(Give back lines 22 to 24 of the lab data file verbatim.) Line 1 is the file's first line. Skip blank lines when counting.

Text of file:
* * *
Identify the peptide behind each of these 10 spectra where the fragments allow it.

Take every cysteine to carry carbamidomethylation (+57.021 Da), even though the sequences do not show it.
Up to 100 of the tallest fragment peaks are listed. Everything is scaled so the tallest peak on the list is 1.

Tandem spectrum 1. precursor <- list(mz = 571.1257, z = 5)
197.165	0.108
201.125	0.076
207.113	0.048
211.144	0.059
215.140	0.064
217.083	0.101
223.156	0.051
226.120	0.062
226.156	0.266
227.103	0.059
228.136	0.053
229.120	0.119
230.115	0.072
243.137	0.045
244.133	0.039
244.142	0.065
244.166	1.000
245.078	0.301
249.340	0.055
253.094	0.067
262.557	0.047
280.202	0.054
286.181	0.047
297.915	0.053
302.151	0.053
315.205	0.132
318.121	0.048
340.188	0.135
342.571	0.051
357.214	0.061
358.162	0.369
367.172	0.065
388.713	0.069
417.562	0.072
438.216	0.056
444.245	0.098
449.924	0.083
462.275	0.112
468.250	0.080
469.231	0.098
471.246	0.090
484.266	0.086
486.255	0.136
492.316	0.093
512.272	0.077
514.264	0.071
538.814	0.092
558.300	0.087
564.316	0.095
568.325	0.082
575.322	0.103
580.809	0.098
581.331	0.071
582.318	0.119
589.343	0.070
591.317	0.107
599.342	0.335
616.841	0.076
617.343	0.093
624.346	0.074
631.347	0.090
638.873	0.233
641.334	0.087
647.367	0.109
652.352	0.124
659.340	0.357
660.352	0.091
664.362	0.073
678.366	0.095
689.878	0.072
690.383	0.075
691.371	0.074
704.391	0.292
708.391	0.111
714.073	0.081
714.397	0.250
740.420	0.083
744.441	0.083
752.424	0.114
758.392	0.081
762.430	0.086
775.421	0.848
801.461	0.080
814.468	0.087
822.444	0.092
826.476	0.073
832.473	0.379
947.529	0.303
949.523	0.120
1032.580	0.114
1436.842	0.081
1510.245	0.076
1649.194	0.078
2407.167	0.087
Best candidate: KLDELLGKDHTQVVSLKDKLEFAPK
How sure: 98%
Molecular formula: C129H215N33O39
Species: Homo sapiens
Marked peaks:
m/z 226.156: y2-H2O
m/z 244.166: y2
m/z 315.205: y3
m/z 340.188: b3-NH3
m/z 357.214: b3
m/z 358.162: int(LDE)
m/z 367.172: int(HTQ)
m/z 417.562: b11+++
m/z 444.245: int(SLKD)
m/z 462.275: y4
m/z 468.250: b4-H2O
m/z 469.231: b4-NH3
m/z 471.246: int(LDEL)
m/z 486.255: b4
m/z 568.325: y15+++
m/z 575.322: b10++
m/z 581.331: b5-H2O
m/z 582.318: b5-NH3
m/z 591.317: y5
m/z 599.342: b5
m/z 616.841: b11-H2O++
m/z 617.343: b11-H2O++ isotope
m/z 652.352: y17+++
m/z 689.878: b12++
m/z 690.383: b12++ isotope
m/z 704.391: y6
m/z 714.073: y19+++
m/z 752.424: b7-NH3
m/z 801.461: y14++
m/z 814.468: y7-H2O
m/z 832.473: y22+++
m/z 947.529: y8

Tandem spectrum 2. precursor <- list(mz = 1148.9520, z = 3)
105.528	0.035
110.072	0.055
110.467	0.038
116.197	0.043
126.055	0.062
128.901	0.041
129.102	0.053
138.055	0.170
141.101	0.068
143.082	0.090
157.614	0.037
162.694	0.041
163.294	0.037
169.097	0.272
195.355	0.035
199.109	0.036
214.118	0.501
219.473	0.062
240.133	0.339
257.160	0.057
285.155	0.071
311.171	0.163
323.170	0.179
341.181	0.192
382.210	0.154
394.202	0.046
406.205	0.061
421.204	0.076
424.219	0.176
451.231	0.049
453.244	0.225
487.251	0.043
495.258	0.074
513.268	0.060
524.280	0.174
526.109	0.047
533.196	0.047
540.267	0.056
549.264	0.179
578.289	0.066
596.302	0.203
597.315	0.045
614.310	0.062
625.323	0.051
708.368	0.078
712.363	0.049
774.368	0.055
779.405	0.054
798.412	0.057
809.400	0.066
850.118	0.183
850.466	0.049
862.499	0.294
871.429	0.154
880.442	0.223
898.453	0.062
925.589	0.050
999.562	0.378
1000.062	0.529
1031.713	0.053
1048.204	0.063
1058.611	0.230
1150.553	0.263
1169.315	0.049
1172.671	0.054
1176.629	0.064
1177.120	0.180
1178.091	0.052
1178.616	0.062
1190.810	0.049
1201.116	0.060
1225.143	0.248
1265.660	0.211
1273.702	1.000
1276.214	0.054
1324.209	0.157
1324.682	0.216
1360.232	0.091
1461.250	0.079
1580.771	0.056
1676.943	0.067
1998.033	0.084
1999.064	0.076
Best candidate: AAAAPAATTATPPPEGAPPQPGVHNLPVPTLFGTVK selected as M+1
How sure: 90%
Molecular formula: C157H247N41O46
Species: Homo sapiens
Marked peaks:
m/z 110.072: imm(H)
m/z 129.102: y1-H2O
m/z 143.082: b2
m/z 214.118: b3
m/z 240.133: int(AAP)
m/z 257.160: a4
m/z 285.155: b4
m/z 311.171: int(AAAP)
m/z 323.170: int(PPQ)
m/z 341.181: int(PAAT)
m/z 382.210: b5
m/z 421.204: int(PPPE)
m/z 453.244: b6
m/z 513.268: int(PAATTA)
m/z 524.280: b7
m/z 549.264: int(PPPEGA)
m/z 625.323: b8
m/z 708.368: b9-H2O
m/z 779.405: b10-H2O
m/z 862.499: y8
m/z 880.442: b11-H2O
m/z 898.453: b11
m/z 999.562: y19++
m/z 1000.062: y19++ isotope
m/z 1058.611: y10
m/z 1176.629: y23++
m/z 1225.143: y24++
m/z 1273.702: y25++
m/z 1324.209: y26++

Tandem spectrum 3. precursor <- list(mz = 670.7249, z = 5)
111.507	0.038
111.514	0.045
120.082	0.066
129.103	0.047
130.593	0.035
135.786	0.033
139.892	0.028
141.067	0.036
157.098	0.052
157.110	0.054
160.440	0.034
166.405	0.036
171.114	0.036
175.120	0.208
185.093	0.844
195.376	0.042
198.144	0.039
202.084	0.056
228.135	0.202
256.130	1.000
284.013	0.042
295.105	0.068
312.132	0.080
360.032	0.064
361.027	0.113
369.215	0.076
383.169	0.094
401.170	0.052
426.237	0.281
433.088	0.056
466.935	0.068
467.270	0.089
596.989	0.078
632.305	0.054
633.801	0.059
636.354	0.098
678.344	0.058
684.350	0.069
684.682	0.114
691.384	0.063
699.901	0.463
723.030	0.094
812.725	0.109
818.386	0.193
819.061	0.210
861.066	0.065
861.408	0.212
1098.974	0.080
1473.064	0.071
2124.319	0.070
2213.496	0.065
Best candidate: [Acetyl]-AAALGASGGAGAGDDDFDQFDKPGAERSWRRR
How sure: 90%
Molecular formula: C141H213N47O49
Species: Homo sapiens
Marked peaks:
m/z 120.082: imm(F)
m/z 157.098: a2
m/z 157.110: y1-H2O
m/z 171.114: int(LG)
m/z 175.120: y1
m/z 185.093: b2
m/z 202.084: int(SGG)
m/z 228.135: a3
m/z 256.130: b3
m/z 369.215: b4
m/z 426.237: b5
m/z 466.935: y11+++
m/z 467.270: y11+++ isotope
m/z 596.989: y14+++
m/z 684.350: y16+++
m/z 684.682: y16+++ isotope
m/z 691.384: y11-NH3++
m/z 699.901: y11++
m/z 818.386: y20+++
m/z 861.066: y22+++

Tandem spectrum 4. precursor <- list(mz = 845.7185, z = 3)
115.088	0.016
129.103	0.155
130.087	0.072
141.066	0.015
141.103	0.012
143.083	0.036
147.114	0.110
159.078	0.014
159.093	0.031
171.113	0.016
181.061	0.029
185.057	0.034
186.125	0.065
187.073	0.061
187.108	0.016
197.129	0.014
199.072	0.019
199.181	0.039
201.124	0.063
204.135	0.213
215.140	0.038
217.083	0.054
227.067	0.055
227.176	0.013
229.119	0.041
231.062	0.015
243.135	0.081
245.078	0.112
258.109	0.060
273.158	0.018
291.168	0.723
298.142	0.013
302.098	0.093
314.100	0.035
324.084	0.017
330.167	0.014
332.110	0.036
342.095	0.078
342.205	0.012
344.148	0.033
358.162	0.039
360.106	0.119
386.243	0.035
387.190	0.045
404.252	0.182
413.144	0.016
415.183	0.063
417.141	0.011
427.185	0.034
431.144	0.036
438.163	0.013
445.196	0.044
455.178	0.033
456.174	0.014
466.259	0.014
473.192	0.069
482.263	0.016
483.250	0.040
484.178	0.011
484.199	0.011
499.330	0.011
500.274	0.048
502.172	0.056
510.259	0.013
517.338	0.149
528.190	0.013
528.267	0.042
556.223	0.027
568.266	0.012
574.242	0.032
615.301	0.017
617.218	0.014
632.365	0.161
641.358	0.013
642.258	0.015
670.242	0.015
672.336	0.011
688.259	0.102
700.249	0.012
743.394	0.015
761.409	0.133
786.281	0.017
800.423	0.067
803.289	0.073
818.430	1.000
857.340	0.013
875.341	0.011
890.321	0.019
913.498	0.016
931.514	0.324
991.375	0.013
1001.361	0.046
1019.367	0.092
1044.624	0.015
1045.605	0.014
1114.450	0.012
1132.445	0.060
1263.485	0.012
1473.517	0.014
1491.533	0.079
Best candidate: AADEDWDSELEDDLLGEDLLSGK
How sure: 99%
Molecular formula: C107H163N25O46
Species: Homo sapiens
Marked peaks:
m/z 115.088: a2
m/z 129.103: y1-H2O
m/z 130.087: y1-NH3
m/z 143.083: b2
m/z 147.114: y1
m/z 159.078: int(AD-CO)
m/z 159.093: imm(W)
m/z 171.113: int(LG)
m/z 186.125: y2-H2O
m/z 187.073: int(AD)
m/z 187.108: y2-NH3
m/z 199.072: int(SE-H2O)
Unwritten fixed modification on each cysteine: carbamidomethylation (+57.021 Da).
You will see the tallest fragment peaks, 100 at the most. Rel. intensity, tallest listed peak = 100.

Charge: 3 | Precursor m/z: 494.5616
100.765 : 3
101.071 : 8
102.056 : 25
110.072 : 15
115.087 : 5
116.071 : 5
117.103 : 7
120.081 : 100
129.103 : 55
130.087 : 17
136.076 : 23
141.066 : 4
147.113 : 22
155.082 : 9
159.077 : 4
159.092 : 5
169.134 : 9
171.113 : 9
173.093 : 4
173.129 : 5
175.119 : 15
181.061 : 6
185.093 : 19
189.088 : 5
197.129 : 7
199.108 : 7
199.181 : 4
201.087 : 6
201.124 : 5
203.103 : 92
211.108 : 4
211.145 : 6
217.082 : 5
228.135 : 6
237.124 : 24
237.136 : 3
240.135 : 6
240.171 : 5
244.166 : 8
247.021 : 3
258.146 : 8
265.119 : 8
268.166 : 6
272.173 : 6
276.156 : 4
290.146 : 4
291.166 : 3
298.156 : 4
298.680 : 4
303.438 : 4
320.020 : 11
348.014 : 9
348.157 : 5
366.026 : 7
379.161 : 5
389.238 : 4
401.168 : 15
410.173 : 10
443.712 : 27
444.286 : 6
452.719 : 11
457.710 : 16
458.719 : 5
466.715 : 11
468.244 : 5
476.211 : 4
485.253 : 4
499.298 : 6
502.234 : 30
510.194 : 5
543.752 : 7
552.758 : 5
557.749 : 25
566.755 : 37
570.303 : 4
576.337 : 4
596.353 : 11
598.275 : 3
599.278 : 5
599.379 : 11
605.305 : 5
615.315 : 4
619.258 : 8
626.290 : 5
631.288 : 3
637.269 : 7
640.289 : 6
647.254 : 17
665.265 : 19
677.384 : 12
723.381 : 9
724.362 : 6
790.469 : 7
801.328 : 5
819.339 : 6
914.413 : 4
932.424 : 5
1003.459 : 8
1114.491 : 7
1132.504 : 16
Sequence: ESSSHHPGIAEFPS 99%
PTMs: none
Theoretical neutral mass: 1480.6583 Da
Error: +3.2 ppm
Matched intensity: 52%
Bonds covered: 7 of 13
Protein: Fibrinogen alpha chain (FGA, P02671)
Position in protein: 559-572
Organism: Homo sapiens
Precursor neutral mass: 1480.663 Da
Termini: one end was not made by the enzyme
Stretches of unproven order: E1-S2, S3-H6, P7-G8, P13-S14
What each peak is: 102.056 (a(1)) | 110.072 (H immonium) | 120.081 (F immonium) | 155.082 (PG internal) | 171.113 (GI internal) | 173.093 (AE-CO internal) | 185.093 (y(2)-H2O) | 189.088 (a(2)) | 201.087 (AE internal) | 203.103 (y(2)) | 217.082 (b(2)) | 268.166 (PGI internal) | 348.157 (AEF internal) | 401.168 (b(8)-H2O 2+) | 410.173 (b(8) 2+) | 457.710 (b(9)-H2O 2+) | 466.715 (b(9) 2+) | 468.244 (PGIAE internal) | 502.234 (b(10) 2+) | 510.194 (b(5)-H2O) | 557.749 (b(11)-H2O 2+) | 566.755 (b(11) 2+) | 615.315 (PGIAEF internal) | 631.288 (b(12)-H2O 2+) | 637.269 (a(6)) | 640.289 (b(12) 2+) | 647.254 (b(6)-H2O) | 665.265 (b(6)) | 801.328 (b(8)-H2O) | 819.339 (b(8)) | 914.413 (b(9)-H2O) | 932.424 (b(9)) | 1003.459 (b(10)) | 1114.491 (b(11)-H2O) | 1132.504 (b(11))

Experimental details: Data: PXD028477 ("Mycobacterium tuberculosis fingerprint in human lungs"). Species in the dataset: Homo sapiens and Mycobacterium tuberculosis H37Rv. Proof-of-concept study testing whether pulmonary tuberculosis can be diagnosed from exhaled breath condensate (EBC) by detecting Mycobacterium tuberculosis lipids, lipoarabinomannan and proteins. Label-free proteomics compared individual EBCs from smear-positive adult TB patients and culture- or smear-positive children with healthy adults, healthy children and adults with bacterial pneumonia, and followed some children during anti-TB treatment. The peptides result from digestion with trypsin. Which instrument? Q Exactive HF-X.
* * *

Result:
245.078	0.301
249.340	0.055
253.094	0.067